Most of us like to believe that our opinions have been formed over time by careful, rational consideration of facts and ideas, and that the decisions based on those opinions, therefore, have the ring of soundness and intelligence. In reality, we often base our opinions on our beliefs, which can have an uneasy relationship with facts. And rather than facts driving beliefs, our beliefs can dictate the facts we chose to accept. They can cause us to twist facts so they fit better with our preconceived notions. Worst of all, they can lead us to uncritically accept bad information just because it reinforces our beliefs. This reinforcement makes us more confident we're right, and even less likely to listen to any new information.


    How facts backfire - The Boston Globe
  10. by   RunnerNurse09
    If your referring to me, i never said i was anti-vaccine. My children are up to date on all of their vaccines. I am required to receive a round of vaccines again for employment purposes in the future even though I show immunity for things such as MMR and that's fine. I routinely give patients their flu shots. I have never said to any of those patients "hey, would you like to know how I feel about the flu shot?" I love science and have always excelled in it. My husband has never gotten the flu shot by his own choice. If tomorrow he decided to get it, well good for him. I will be required to get it next year, and that's fine.
  11. by   klone
    Quote from elkpark
    Well, I see that it's once again time to post the Boston Globe article about how presenting actual facts often doesn't change people's minds. You're wasting your time, folks (as we do every year around this time, when the anti-vaxxers all rise up in their indignation and outrage about the flu shot).
    Oh, hush. I prefer to remain a bliss ninny, forever believing that logic and reason can prevail.
  12. by   wtbcrna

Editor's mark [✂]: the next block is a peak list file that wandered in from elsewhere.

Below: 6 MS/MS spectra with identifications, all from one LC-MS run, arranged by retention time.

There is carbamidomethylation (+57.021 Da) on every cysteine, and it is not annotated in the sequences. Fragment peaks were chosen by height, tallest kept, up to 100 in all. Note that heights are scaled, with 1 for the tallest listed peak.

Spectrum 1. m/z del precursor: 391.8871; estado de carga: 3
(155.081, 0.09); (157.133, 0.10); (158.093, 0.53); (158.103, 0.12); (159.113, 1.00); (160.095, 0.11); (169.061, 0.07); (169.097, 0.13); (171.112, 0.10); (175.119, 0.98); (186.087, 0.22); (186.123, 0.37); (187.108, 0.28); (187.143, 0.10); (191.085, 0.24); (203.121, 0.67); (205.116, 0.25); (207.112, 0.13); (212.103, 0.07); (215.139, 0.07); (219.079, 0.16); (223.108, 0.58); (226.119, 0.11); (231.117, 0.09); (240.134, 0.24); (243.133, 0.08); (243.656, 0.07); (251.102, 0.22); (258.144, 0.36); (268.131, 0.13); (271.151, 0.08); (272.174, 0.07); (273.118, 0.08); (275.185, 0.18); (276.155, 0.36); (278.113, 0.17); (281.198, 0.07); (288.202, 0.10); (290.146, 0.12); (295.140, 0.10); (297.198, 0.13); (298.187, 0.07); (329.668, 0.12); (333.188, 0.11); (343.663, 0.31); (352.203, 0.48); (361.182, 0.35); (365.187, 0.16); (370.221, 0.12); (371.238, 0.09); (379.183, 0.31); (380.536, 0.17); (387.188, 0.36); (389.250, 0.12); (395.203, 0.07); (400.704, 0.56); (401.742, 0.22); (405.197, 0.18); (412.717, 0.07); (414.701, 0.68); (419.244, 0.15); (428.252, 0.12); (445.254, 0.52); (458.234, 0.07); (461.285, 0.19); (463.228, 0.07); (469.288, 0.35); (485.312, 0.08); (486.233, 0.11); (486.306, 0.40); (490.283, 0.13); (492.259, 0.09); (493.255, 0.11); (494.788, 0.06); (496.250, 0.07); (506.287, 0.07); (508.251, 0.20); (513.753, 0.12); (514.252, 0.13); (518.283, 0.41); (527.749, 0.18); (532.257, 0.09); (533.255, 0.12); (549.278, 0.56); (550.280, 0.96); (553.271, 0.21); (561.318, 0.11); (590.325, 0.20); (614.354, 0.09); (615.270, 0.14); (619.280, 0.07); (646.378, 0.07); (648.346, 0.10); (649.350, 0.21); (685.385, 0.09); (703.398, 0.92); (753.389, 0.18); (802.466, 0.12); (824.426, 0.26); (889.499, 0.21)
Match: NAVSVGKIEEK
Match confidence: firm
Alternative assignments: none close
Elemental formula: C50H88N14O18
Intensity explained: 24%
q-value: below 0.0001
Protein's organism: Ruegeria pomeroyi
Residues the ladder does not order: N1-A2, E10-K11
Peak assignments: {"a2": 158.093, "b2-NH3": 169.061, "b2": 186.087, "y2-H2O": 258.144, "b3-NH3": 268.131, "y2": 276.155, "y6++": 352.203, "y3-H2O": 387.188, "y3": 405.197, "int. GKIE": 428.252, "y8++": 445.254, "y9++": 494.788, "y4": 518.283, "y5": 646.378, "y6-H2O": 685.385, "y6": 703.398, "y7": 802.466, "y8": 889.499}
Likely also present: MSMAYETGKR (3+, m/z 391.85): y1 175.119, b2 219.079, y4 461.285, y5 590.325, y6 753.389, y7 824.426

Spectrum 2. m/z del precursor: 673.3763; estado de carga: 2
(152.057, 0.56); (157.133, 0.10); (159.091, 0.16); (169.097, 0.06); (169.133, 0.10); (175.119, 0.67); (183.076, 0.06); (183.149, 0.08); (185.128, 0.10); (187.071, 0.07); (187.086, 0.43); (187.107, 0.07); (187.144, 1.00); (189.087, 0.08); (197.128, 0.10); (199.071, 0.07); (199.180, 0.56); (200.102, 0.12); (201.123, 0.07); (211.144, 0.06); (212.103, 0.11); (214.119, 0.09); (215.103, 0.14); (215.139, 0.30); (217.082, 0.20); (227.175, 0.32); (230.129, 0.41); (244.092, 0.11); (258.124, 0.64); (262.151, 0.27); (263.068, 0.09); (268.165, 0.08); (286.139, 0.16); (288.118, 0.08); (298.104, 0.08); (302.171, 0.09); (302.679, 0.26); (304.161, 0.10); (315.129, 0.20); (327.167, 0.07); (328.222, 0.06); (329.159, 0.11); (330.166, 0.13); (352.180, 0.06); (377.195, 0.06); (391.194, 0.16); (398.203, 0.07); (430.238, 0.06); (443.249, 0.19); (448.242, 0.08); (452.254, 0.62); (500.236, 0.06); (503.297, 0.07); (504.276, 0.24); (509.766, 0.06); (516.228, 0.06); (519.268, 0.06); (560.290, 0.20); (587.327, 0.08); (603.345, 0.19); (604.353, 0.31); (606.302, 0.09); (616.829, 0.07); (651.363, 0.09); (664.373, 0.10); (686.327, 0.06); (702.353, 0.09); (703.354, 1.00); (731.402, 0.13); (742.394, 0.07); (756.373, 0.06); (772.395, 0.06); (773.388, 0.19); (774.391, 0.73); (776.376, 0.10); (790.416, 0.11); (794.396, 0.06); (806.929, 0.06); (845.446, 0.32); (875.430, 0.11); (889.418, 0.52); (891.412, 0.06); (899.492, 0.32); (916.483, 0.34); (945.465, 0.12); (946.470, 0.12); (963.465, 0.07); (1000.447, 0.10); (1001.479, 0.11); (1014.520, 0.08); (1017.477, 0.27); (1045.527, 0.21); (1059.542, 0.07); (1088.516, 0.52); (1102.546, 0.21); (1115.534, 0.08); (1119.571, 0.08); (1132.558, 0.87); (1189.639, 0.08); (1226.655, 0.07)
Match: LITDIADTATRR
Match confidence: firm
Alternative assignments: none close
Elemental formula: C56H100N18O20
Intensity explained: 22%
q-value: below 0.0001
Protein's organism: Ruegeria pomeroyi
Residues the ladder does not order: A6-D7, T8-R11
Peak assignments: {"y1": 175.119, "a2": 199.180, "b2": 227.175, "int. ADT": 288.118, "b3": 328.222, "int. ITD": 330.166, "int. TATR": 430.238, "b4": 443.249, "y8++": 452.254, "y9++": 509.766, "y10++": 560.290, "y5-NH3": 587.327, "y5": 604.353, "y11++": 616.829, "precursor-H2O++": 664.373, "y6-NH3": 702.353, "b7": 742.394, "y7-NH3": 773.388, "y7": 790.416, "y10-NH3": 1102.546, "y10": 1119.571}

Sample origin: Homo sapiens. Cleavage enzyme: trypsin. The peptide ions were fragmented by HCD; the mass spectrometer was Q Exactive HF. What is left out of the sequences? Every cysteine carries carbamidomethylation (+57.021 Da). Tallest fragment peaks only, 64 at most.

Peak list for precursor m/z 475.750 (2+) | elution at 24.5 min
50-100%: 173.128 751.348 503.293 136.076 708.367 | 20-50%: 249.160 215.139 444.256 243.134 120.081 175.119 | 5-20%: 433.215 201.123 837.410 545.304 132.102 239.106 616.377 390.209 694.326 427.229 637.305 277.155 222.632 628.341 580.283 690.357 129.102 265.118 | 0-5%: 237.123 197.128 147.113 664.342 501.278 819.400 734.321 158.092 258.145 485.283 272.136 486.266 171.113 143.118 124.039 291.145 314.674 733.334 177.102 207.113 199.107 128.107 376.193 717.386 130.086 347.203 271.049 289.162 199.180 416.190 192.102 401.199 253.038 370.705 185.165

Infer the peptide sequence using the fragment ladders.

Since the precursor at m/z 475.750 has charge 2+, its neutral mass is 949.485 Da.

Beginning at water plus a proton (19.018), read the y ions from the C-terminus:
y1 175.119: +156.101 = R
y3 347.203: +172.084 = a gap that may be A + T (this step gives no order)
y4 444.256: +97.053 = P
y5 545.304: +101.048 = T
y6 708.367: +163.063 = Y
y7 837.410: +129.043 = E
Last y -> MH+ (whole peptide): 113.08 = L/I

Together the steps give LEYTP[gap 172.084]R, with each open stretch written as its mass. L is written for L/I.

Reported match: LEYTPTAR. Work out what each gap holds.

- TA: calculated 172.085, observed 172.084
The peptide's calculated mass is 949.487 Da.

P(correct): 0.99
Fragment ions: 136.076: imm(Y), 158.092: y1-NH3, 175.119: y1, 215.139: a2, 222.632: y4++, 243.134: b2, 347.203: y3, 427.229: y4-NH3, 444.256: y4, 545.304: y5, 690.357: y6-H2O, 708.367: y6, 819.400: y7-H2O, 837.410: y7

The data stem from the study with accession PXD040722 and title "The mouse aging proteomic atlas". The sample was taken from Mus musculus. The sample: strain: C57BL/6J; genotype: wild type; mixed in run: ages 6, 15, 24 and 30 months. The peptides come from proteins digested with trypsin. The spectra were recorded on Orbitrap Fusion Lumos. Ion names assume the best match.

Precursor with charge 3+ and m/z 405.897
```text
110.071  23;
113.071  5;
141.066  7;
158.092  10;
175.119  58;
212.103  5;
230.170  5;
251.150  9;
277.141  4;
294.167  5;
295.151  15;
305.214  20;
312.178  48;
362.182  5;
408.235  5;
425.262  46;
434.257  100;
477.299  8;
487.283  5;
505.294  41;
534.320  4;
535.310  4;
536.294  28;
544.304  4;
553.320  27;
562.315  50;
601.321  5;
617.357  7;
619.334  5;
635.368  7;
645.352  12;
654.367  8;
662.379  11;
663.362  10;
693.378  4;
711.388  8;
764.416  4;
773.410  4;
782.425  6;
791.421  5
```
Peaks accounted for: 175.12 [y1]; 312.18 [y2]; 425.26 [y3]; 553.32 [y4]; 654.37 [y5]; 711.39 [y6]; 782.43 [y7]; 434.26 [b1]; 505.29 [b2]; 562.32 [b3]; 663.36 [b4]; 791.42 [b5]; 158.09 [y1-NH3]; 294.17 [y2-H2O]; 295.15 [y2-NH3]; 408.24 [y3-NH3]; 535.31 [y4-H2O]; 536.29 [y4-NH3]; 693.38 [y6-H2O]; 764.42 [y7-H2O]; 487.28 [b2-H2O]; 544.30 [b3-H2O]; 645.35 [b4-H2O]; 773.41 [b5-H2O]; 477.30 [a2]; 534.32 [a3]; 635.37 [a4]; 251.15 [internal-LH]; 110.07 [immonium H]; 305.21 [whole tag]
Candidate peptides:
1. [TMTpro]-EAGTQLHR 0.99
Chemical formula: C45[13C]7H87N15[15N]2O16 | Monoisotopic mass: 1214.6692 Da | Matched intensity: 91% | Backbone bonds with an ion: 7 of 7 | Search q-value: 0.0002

I know it won't convince people, and as I already stated legislation requiring mandatory vaccination is the only thing that significantly improves public vaccination rates.

    What I hate is constantly having misinformation from antivaxxers all over the internet, and it's also sad that I have to defend nursing as a profession because someone finds comments like the ones on here from some nurses showing that they have no concept of science or evidence based practices.
  13. by   wtbcrna
    Quote from RunnerNurse09
    If your referring to me, i never said i was anti-vaccine. My children are up to date on all of their vaccines. I am required to receive a round of vaccines again for employment purposes in the future even though I show immunity for things such as MMR and that's fine. I routinely give patients their flu shots. I have never said to any of those patients "hey, would you like to know how I feel about the flu shot?" I love science and have always excelled in it. My husband has never gotten the flu shot by his own choice. If tomorrow he decided to get it, well good for him. I will be required to get it next year, and that's fine.
    If your children or you weren't required to get any vaccinations even though they were recommended would you still get them or pick and choose?